#40 – A Lake (Philippe Grandrieux, 2008)

<i>A Lake:</i> Rolling Bank of Fog Can’t Hide Transparent Flaws

Now if you want an awful example of an uncompromising art-house film, look no further than A Lake, which I reviewed for Movie Mezzanine. You can read my review by clicking on this link, but here’s the short version: It isn’t very good. Did that come across? It isn’t very good.

#41 – Like Someone in Love (Abbas Kiarostami, 2013)

It took a while for me to really get this movie…in fact, I didn’t really get what it was going for until the very end. And now I can’t get it off my mind. I don’t wanna give away anything about it, but fans of riddles and Kiarostami’s other works should love it all the same.

#42 – Gone With the Wind (Victor Fleming, 1939)

It was my first time seeing this movie, and it was on a big screen. And god damn did it live up to its lofty reputation. Gone With the Wind is not at all what I expected it to be. Less of an epic and more of an epic melodrama featuring one of the most intentionally unlikable protagonists that you can’t help but root for thanks to Vivien Leigh’s brilliant performance, it’s visually astounding even after almost 75 years and breathtaking in its ability to make us care about such a shrew of a human being. And it was on the big screen for Chrissakes. If it’s available to you, that’s the only way to see it.

#43 – A Good Day to Die Hard (John Moore, 2013)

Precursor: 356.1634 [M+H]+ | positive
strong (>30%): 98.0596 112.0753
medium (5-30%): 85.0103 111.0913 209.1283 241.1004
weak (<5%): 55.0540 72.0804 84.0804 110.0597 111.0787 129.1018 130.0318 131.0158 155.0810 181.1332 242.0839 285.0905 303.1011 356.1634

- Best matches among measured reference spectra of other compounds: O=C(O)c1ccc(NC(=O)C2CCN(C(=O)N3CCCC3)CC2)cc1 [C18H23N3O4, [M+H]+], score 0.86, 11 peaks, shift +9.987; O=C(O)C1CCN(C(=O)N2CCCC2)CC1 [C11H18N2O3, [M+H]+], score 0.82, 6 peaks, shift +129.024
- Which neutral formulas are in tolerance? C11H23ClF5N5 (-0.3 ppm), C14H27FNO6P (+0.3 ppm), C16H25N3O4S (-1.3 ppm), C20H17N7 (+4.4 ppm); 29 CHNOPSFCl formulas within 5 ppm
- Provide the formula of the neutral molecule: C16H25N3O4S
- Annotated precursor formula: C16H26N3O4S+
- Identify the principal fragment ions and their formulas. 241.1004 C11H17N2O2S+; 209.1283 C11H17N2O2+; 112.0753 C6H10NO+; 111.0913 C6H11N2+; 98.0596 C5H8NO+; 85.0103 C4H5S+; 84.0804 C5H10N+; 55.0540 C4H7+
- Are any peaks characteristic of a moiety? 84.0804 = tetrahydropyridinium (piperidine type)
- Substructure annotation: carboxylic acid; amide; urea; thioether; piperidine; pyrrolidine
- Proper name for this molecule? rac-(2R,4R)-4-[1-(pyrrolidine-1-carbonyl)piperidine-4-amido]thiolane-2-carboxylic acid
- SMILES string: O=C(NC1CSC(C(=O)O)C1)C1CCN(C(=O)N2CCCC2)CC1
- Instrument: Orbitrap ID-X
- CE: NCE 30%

The original Die Hard is my favorite action film of all time, and all of its sequels are either fairly entertaining or really good in their own right. So when I heard this sucked, I was prepared to expect the worst. And yeah, it’s not particularly good at all, but it’s far from the badness I was expecting. There were a few action scenes that I liked, and it’s at least competently directed. All the problems are script-related, but the actual performance, action, visuals, etc. range from decent to kind of good. Still, that script truly is atrocious, but it wasn’t enough for me to call the whole movie so.

#44 – Days of Heaven (Terrence Malick, 1978) (Second Viewing)

#45 – Die Nibelungen: Kreimhild’s Revenge (Fritz Lang, 1924)

The second part of Lang’s epic is even more satisfying than the first, with intense melodrama, an incredible (for the time) battle sequence, and a fitting finale that ties up all loose ends. Silent film fans, this is a can’t-miss.

#46 – The Slender Man (AJ Meadows, 2013)

No matter how over-used he’s gotten, I’ve still found the Slender Man myth inherently creepy. The design, the backstory, everything. I still really love Marble Hornets, the found-footage YouTube web-series that popularized it, and I waas willing to give a movie a chance when I heard a Kickstarter funded project got backing. Sadly, however, this film written and directed by film critics AJ Meadows and Jeremy Kirk is exceedingly generic, unscary, and fails to capitalize on the Slender Man myth. That being said, they put up the whole movie for free on YouTube, so if you’re that interested, you could check it out. But I would not recommend it in the slightest.

#47 – The Red Balloon (Albert Lamorisse, 1956)

Perhaps the best short film ever created. A moving, heartfelt ode to companionship that still holds up to this day thanks to some of the best visual storytelling imaginable. I tear up during its heartbreakingly gorgeous finale every time.

#48 – Dark Skies (Scott Stewart, 2013)

<b><i>Dark Skies</i></b> Is Better Than You Thought It Would Be

I was fully expecting this to suck. And it turned out not to! In fact, I thought it was very good! Here’s my review of it on Movie Mezzanine.